While they often presented themselves as bodybuilders’ publications, their chuckle-prompting titles — Torso, Adonis, Honcho, Mandate — didn’t lie. Gay men’s magazines of decades past were bought by gay men who wanted to look at the erotic illustrations of well- built male bodies therein. Because any- one known to possess such material in the homophobic 1950s and 1960s could experience serious consequences, men hid the magazines under their mat- tresses. These illustrations have now inspired a traveling exhibition, Stroke: From Under the Mattress to the Museum Wall. Curated by notable erotic artist Robert W. Richards and orig- inating at the Leslie-Lohman Museum of Gay and Lesbian Art, the popular show contains 24 original illustrations that ap- peared in gay magazines from the 1950s to the 1990s. It also looks at how gay men, forced into the closet during those decades, used these pictures to explore their sexuality intimately. It additionally serves as a showcase for the artists in- volved. On view are works by two dozen top artists of the times, including Touko Laaksonen (Tom of Finland), Antonio Lopez (Antonio), and David Martin.More
If you have seen Antony & the Johnsons’ video for the song “Epilepsy Is Dancing,” you have already begun to glean the lush aesthetic of Mexico-born artists Tino Rodriguez and Virgo Paraiso: an opulent fantasy world filled with carnivorous flowers, dancing skeletons, shape-shifting animals, bedeviling twinkle lights, and the all-too-perceptive looking glass. And that’s just their apartment. Give them canvas and paint, and their imaginations flee from the laws of physics and the rules of man. At ease in the lowbrow art world, where surrealists and symbolists seek pop metaphors, Rodriguez uses fairy tale, myth, and idolatry from Europe and the Americas as a springboard into gardens of gun-toting fairies, swan-hearted gangsters, and rocking-horse meteorites. Armed with the hand of a Dutch master and the heart of the alchemist, Paraiso explores the liberation and frustration of metamorphosis: Hummingbirds sip from the flowers of human tongues, nymphs bathe under the gaze of cats, mermaids are ravaged by octopuses, erections become crowns of glory, and babies get stuck in spider webs. Bring Paraiso and Rodriguez together and you have “Pagan Poetry,” an unearthly visual romance somewhere between Frida Kahlo’s diary and A Midsummer Night’s Dream. While individually interesting, Rodriguez and Paraiso’s collaborations are works of pure chemistry — passionate, dangerous, funny, and challenging.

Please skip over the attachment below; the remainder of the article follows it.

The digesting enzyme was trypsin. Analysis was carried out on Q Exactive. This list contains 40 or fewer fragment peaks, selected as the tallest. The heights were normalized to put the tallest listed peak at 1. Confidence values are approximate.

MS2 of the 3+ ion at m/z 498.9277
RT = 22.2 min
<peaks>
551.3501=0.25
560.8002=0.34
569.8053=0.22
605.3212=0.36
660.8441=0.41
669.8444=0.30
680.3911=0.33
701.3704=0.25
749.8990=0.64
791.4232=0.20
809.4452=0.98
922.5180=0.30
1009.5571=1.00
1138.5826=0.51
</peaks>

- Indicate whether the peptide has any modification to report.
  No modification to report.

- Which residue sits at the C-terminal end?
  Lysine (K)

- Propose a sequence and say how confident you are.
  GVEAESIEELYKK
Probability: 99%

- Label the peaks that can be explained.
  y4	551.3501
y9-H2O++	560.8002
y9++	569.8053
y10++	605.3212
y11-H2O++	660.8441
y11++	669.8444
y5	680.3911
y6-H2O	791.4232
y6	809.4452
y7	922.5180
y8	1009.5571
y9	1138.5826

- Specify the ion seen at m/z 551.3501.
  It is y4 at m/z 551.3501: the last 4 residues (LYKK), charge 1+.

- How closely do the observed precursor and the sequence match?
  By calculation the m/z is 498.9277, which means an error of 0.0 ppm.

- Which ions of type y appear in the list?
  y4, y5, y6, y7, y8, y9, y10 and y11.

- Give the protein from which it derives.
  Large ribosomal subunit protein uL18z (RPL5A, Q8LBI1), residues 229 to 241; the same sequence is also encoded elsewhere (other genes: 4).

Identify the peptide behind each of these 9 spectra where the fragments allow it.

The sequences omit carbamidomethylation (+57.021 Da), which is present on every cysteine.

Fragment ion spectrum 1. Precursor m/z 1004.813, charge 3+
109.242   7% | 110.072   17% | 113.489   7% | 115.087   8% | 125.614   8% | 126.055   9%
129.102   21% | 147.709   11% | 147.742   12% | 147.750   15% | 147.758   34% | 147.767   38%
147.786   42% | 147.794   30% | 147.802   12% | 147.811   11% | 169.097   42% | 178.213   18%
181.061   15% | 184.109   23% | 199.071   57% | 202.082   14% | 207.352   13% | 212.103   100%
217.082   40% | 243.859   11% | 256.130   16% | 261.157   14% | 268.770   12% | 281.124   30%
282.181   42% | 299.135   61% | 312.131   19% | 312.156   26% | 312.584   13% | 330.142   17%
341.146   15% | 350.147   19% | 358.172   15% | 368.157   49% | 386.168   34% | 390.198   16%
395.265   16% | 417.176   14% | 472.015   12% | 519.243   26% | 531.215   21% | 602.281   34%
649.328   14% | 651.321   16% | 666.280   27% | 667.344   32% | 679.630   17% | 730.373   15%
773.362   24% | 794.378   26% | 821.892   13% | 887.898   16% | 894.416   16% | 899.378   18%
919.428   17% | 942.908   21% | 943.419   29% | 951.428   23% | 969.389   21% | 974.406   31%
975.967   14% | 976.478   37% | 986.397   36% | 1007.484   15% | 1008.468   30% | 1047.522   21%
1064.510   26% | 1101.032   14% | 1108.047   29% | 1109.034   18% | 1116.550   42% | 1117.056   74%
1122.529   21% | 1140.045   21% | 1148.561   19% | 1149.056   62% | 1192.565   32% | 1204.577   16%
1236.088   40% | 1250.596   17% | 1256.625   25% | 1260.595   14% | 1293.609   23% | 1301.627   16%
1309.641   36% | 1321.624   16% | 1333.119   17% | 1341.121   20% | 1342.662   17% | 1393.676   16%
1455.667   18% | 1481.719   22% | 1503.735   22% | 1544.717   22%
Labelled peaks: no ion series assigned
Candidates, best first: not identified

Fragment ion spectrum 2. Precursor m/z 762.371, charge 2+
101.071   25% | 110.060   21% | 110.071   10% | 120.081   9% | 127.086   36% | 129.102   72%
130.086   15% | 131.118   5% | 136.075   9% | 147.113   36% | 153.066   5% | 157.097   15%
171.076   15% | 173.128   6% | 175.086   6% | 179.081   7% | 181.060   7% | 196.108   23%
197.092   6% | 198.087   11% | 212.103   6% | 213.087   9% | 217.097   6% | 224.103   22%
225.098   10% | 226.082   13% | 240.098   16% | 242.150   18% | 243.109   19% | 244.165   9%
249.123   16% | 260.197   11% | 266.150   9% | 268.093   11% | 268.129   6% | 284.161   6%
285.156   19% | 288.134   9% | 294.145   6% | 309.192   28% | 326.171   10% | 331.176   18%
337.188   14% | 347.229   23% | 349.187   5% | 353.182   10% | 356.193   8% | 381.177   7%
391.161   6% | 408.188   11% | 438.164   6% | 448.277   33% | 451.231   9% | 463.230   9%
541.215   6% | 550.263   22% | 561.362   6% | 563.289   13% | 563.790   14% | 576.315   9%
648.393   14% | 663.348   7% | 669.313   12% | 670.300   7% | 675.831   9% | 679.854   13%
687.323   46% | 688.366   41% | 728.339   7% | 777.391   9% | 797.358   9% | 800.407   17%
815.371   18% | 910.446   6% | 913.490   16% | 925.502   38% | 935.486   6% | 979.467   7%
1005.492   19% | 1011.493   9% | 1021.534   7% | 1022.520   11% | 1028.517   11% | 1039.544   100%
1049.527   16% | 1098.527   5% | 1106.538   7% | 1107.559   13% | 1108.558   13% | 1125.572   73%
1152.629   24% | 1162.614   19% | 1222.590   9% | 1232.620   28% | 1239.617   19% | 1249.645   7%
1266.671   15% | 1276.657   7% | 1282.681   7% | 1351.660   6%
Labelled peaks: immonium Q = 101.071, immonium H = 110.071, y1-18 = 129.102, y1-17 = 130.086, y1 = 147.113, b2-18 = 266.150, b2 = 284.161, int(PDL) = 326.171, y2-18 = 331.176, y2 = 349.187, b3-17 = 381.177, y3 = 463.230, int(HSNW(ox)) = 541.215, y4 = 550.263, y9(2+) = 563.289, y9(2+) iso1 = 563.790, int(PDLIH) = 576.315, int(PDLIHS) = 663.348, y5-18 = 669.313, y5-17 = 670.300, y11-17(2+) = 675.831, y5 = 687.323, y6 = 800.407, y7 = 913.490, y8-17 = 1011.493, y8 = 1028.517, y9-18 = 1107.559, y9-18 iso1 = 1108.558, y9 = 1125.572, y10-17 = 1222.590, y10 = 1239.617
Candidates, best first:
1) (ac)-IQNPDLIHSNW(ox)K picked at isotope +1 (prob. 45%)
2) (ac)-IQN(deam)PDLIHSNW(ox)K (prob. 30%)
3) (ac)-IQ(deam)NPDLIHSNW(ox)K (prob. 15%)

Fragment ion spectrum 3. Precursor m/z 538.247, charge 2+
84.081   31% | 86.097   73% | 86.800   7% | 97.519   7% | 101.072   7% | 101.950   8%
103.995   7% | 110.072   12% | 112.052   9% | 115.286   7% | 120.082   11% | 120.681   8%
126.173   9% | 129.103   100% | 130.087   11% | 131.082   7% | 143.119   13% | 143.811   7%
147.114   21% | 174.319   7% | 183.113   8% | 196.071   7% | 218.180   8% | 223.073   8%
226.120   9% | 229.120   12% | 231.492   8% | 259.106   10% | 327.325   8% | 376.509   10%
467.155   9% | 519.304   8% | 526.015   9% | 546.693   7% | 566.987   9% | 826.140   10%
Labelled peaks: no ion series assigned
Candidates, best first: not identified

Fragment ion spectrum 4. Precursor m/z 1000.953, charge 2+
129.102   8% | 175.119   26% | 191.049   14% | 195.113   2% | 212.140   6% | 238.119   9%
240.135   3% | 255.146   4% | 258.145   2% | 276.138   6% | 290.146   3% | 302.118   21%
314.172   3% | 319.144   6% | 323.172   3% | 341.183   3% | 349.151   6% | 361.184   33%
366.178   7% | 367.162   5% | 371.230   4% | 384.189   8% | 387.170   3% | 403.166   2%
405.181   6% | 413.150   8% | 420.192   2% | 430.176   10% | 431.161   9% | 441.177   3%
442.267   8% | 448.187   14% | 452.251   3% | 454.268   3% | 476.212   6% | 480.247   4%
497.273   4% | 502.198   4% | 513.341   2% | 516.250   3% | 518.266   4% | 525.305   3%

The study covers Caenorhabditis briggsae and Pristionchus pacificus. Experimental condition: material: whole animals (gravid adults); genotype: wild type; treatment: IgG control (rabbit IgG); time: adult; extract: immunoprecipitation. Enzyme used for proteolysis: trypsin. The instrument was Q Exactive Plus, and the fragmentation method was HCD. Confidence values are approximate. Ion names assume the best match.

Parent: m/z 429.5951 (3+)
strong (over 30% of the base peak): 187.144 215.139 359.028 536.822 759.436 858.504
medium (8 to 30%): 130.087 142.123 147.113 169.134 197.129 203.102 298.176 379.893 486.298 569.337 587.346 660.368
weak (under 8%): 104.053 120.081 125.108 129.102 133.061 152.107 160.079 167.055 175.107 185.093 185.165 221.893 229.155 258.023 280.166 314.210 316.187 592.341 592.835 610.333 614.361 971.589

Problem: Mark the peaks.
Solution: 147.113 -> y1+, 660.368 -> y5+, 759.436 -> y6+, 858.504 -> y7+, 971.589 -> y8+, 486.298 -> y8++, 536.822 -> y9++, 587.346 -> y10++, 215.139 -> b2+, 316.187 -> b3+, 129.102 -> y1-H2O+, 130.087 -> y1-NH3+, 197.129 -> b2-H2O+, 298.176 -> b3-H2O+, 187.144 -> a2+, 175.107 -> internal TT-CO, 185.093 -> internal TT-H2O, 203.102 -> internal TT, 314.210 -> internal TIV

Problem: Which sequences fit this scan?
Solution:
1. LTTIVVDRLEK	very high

Wednesdays-Sundays. Starts: May 12. Continues through June 10, 2012